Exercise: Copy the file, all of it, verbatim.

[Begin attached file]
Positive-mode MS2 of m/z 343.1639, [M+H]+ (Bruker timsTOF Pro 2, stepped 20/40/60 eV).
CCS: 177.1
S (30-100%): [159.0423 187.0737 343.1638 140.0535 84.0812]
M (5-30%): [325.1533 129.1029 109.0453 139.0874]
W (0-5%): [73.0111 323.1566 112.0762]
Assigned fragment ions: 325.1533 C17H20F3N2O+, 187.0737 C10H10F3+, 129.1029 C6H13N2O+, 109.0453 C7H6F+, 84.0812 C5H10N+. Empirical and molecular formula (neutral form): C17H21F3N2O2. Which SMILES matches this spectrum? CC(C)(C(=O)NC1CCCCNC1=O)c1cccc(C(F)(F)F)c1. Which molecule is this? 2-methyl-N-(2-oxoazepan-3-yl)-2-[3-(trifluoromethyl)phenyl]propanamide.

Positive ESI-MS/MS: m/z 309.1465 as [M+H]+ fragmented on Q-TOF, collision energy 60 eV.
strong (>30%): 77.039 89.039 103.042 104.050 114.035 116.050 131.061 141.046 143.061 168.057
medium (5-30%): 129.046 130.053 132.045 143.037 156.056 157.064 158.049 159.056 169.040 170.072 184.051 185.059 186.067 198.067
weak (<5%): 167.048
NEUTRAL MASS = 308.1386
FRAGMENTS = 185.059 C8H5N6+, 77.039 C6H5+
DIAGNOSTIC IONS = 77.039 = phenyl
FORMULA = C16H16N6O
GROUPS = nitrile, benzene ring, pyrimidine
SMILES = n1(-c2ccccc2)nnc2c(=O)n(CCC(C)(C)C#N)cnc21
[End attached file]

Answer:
Positive-mode MS2 of m/z 343.1639, [M+H]+ (Bruker timsTOF Pro 2, stepped 20/40/60 eV).
CCS: 177.1
S (30-100%): [159.0423 187.0737 343.1638 140.0535 84.0812]
M (5-30%): [325.1533 129.1029 109.0453 139.0874]
W (0-5%): [73.0111 323.1566 112.0762]
Assigned fragment ions: 325.1533 C17H20F3N2O+, 187.0737 C10H10F3+, 129.1029 C6H13N2O+, 109.0453 C7H6F+, 84.0812 C5H10N+. Empirical and molecular formula (neutral form): C17H21F3N2O2. Which SMILES matches this spectrum? CC(C)(C(=O)NC1CCCCNC1=O)c1cccc(C(F)(F)F)c1. Which molecule is this? 2-methyl-N-(2-oxoazepan-3-yl)-2-[3-(trifluoromethyl)phenyl]propanamide.

Positive ESI-MS/MS: m/z 309.1465 as [M+H]+ fragmented on Q-TOF, collision energy 60 eV.
strong (>30%): 77.039 89.039 103.042 104.050 114.035 116.050 131.061 141.046 143.061 168.057
medium (5-30%): 129.046 130.053 132.045 143.037 156.056 157.064 158.049 159.056 169.040 170.072 184.051 185.059 186.067 198.067
weak (<5%): 167.048
NEUTRAL MASS = 308.1386
FRAGMENTS = 185.059 C8H5N6+, 77.039 C6H5+
DIAGNOSTIC IONS = 77.039 = phenyl
FORMULA = C16H16N6O
GROUPS = nitrile, benzene ring, pyrimidine
SMILES = n1(-c2ccccc2)nnc2c(=O)n(CCC(C)(C)C#N)cnc21